Locbit: When Passion for Building Leads to Innovation

June 17, 2013

5:00 pm

Quick grammar lesson: what is the difference between “doing well” and “doing good”? For my purposes, I’ll assume that you subscribe to the view of grammar that equates “doing well” with “doing fine,” and interprets “doing good” as “doing good [acts/deeds/works].”

I know – grammar, ugh, someone stop this article right now. This distinction is important, though, especially during a time when it’s rare to find ourselves at the confluence of “doing well” and “doing good.” The folks at Locbit, however, have managed to pull it off.

Locbit is a web platform for the smart TV that allows a person to control the experiences on-screen with a smartphone (without additional hardware or having to download any apps). But Locbit wasn’t initially planned to turn out this way.

“We were just a team. A good tech team – [we] just wanted to build something. [We] didn’t know what it was, at first, just…something,” say Boian Spassov, who was working with Ernesto Ruy Sanchez.

The original concept for Locbit dealt primarily with advertising on digital displays. The team soon found out that early users of Locbit found more value in the ability to change the ads on the screen; the ability to interact and change the digital experience was more worthwhile than the advertising potential.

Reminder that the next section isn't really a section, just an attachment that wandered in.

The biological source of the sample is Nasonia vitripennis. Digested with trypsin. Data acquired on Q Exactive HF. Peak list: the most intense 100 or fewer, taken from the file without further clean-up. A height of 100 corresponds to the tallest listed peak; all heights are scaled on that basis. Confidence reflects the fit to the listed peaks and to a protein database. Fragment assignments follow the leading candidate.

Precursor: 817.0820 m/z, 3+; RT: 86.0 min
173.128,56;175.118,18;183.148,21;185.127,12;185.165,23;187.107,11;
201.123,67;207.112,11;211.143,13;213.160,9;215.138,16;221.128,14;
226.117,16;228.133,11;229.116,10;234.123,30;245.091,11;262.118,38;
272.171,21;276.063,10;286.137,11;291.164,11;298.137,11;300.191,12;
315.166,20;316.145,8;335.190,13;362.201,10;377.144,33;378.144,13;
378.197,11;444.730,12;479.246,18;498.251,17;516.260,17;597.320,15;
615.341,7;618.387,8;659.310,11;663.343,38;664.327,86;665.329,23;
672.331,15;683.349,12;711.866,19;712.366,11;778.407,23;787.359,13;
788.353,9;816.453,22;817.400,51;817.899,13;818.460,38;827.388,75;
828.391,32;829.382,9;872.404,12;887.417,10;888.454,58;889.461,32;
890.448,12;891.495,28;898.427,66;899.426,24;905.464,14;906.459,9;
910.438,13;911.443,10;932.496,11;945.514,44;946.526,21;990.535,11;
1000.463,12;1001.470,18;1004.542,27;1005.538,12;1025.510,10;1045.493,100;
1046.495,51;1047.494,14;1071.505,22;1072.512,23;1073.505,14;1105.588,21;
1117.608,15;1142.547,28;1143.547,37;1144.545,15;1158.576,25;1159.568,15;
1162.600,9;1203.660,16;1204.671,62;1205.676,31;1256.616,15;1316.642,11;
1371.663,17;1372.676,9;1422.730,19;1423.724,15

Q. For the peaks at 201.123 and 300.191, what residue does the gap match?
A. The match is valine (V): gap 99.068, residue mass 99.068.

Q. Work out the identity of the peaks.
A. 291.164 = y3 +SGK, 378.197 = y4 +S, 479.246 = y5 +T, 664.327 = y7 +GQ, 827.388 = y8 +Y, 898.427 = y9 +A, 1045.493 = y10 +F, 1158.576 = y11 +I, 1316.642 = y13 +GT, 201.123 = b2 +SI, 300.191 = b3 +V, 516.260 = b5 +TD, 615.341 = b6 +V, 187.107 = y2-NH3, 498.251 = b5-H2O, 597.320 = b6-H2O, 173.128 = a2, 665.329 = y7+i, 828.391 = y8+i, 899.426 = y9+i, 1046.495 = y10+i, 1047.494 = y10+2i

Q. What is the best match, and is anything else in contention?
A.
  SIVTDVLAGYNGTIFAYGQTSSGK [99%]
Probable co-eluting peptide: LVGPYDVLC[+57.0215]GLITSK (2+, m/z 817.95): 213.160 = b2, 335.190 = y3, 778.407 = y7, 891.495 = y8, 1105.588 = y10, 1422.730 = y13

The team eventually set their minds on doing something with the computer experience on-screen – no one had yet really figured out an innovative way to engage with big screens and, as Spassov says, “it just seemed fun.” They set to work on making Locbit what it currently is: an on-the-go, low-cost way to take your computing experience to the big screen. Using a QR scanner from your smartphone, you simply scan the QR code provided by the Locbit platform on a smart screen, and from there are able to control the content on the screen.

“One of the problems with computing is that we don’t have a way to easily transfer information between devices,” says Spassov. Locbit makes that sharing of information significantly easier. Spassov likens this computer experience to Dropbox: “What is a Dropbox? A link to your files. So this is just a link to your computing experience. . . . Locbit is Dropbox on steroids – we’re sending people a link to control [their] computing experience [on the big screen].”

This means that a user can open a PowerPoint presentation directly onto a screen by simply using their smartphone. A classroom of students can use their phones to engage with the content of a lecture rather than using those stupid, expensive clickers.

From desire and genuine interest in building a product, to actually creating something useful and potentially groundbreaking in computing, the team at Locbit has certainly learned to do well and to do good.

Locbit is a showcasing startup at our Tech Cocktail San Diego mixer on June 27 – join us!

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Ronald Barba was the previous managing editor of Tech.Co. His primary story interests include industry trends, consumer-facing apps/products, the startup lifestyle, business ethics, diversity in tech, and what-is-this-bullsh*t things. Aside from writing about startups and entrepreneurship, Ronald is interested in 'Doctor Who', Murakami, 'The Mindy Project', and fried chicken. He is currently based in New York because he mistakenly studied philosophy in college and is now a "writer". Tweet @RonaldPBarba.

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